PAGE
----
women in San Francisco,Cherrie Moraga exploded with,,What each
of us needsto do about what we don't know is to go look for it,,,I felt sexism in the social structure mttst deal with racism, and we had
like standing up and cl-reeringher. She was speakingat the Women's hoped the leadersin the women's nlovement wouid be able to seethe
parallelsin tl'reIiVesof the women of color and themselves,at]d would
Building to a group of white sisterswho were saying, in essence,,,itis 'join" us in our struggleand give tts "input."
)our responsibility as Third World women to teach us.,'Ifthe majoritl,
It should not be difficult to see that Asian Pacific women need to
culture know so little about us, it must be ourproblem, they seemto be
telling us; the burden of teachingis on us. I do not want to be unfair, I affirm our own culture while working within it to changeit. Many of
the leaders in the wornen's organizationstoday had moved naturally
know individual women and some wonen's groups that have taken
from tl-recivil rights politics of the 60's to sexual politics, while very
on the responsibility of teaching themselvesthrough reaching out to
few of the Asian Pacific women who were involved in radical politics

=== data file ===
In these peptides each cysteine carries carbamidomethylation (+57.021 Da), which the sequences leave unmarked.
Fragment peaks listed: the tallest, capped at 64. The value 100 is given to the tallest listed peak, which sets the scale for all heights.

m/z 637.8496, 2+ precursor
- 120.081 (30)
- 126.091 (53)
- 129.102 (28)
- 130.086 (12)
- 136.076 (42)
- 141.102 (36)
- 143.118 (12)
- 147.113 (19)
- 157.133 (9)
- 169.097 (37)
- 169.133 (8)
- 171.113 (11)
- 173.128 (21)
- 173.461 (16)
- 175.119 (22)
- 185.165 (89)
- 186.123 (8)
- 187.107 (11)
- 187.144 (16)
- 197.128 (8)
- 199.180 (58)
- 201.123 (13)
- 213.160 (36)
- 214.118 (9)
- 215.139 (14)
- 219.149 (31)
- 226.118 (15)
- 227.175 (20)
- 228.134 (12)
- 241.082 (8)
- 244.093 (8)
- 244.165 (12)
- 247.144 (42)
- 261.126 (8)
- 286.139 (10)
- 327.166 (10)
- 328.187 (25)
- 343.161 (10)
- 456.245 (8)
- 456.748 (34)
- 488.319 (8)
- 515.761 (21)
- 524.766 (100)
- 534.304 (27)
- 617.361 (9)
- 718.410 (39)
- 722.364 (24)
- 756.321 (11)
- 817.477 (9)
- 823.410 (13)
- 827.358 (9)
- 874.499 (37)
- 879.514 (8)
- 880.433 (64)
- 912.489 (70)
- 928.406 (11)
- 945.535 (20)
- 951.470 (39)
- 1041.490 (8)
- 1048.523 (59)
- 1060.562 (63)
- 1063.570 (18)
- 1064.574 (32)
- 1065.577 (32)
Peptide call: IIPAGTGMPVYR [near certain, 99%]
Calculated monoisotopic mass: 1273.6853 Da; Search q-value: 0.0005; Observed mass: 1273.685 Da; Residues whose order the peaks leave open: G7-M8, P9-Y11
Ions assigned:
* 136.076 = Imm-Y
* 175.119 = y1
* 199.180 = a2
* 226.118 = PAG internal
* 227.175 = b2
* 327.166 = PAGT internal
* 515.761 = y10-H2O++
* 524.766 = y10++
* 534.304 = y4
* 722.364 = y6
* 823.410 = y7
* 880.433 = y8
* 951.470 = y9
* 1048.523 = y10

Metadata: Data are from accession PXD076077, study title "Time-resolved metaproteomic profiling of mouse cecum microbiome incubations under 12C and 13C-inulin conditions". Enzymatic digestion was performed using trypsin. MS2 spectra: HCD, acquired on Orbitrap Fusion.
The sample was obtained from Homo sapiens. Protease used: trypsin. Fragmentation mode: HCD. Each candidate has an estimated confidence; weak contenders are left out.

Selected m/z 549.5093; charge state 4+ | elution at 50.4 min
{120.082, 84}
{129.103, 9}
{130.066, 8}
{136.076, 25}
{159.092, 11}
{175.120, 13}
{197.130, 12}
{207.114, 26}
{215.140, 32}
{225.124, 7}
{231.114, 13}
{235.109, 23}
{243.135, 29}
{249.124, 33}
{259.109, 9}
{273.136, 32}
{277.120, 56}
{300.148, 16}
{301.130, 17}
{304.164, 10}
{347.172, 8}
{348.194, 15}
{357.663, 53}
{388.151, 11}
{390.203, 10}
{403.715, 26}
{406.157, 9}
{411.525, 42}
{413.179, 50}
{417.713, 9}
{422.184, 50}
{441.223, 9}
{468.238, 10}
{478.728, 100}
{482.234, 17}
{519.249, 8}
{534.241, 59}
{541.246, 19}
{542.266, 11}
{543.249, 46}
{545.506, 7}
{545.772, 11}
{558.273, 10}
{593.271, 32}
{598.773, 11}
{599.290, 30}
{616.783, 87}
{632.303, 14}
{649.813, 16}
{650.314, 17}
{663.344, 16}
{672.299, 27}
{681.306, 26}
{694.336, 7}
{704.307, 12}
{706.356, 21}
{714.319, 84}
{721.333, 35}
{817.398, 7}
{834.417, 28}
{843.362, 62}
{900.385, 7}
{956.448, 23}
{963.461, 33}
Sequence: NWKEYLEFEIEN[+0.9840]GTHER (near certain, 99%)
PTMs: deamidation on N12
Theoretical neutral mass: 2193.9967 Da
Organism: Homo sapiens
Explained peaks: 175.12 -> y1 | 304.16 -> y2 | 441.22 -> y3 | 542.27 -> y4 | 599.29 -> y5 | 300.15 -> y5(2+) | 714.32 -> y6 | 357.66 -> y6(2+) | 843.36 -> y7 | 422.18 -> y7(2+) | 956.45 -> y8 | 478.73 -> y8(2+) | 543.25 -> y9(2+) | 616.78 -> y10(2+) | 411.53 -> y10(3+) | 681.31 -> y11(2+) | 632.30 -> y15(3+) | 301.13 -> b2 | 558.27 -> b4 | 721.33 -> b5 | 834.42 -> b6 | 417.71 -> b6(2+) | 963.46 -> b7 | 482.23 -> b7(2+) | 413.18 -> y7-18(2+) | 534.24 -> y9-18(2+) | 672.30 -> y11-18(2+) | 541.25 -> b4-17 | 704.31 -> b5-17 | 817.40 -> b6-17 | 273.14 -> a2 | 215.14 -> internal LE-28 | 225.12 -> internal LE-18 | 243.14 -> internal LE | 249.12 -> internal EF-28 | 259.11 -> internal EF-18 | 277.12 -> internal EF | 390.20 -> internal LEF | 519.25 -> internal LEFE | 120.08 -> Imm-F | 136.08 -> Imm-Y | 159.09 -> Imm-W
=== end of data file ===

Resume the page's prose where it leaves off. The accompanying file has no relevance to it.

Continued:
women of color, but such gesturesby the majority of women,sgroups
during the same period have emerged as leaders in these same
are still tentatively made becauseof the sometimestouchy reactionof
women's organizations.Instead they have become active in groups
women who are always being asked to be "tokens',at readir.rgsand
promotitrg ethnic identity, most notably ethnic studiesin ur-riversities,
ethnic theater groups or ethnic community agencies.This doesn't
Earlier this year, when a group of Asian Pacific American women
gathered together in San Francisco poet Nellie Wong,s home to talk mean that r,r,ehave placed our loyalties on the side of ethnicity over
womanhood. The two are not at war with one another; we shouldn't
about feminism, I was struck by our generalagreementon the subject
have to sign a "loyalt,voath" favoring one over the other. Hotvever,
of feminism as an ideal. We all believed in equality for women. We
women of color are often made to feei that u'e must make a choice
agreed that it is important for each of us to knor,t,what it mea'rrsto be a